Do what? I’m not sure exactly what I have done to my foot, but I decided not to run this weekend. Instead, after dropping in to see Kurt at Run yesterday to buy some warmer gloves, my exercise consisted of attending a Chi-Kung (or Qigong) course with Kim.
Chi-Kung (pronounced jee-gung) is a combination of simple motion and gentle breathing, performed in a meditative state of mind. It is hard to imagine it being prescribed as a restorative by a UK doctor, which is a great shame, but in China it has been a key part of medicine for the last 5000 years.
If you’re wondering why western doctors might tend to be dismissive of Chinese medicine, I have just formed a (clearly over-simplistic) hypothesis:
From my personal experience, western medicine seems to be based loosely on cure, whereas eastern medicine appears to focus more on prevention.
This may be because, historically, Europe and north America have been comparatively wealthy for the size of population and thus able to afford to develop a good ‘health system’, seeking to ease the symptoms or eradicate specific diseases and creating a range of drugs to this end.
In China by comparison, with traditionally difficult terrain, poor infrastructure and 20% of the global population to look after on a relatively shoestring budget, a system of self-help augmented by locally available herbal remedies makes much greater economic and political sense.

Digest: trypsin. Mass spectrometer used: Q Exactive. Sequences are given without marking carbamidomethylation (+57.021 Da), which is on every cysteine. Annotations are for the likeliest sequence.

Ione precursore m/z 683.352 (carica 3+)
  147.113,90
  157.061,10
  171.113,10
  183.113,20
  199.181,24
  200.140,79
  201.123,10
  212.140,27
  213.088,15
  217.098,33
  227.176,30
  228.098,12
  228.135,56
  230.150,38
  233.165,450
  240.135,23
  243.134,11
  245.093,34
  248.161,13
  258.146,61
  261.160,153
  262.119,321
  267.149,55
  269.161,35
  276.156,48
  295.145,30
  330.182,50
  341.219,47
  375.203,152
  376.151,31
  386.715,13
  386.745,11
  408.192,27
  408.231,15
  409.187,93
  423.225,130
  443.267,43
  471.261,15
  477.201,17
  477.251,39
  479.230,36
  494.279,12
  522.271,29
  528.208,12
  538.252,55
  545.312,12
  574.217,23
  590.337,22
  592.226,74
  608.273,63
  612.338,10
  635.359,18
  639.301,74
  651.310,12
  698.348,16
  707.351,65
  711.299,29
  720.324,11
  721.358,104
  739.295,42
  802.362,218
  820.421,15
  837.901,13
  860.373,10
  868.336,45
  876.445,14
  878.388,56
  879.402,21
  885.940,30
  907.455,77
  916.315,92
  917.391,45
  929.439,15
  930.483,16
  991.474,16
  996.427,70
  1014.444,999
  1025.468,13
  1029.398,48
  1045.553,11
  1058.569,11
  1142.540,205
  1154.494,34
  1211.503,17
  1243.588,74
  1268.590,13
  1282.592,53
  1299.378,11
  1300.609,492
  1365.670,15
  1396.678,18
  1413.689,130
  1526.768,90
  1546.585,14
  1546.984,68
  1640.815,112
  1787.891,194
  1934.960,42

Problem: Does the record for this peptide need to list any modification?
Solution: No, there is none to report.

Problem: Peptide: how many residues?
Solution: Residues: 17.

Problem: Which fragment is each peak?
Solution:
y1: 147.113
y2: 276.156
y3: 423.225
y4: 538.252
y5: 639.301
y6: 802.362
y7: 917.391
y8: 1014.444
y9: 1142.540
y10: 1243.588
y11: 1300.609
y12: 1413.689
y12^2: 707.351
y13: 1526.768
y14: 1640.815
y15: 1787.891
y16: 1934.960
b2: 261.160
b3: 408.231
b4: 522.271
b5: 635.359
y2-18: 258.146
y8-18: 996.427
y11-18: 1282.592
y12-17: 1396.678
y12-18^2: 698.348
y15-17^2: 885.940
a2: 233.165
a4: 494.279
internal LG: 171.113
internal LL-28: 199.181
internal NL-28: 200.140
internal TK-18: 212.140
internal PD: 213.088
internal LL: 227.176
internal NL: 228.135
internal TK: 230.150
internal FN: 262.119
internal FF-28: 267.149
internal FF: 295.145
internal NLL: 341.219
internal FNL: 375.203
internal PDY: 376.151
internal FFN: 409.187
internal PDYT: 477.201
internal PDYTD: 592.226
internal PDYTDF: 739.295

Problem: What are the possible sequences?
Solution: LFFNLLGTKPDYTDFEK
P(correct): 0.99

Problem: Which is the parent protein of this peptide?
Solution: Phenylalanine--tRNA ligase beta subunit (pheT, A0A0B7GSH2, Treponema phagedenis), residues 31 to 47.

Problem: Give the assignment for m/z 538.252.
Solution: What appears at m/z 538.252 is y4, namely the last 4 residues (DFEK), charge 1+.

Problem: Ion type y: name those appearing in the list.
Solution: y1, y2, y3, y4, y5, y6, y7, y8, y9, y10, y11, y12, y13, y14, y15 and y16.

As a result of its focus on cure, western medicine now often involves some kind of medical distress purchase whereas eastern medicine focuses more on promoting the health of the mind and body on a daily basis.
Since a higher price can be charged for a distress purchase, western medicine has more budget not only to spend on the research of new compounds, enabling it to make technological advances, but on PR, which enables it to undermine its less costly competition. Furthermore, since revenues can be taxed, it is presumably likely to find strong advocates in government.
In case anyone finds this even remotely contentious, please excuse me and remember it is only a humble hypothesis… said he, quickly returning to the chi-kung lesson.
Sifu Robin Gamble, our tutor, was English and younger than I had expected, but also had far more vitality than I generally see in the people I meet. Bearing in mind the number of highly competent business people and talented entrepreneurs I mix with from around the globe, this is genuine praise. His earnest approach quickly drew the students together, despite their different skills and levels of experience.
He had chosen some simple, memorable aspects of Chi-Kung to teach us in this introductory session, aiming to send us away more interested in the art and with the ability to replicate the patterns and derive genuine benefit from only a short intervention.
He showed us how to achieve Standing Zen and Swaying Willows Floating Clouds and the forms of Lifting the Sky, Pushing Mountains and Holding the Moon. He also mixed in Punching with Wide Eyes and some other elements to add some fun and interest.
Held in the calm of the studio at the Acupuncture Clinic in Hove, the session was refreshing and energising, both for body and mind. I don’t want to gush about it, but if you’re looking for a great way to spend a grey Saturday afternoon, it doesn’t get much better. Or more restorative.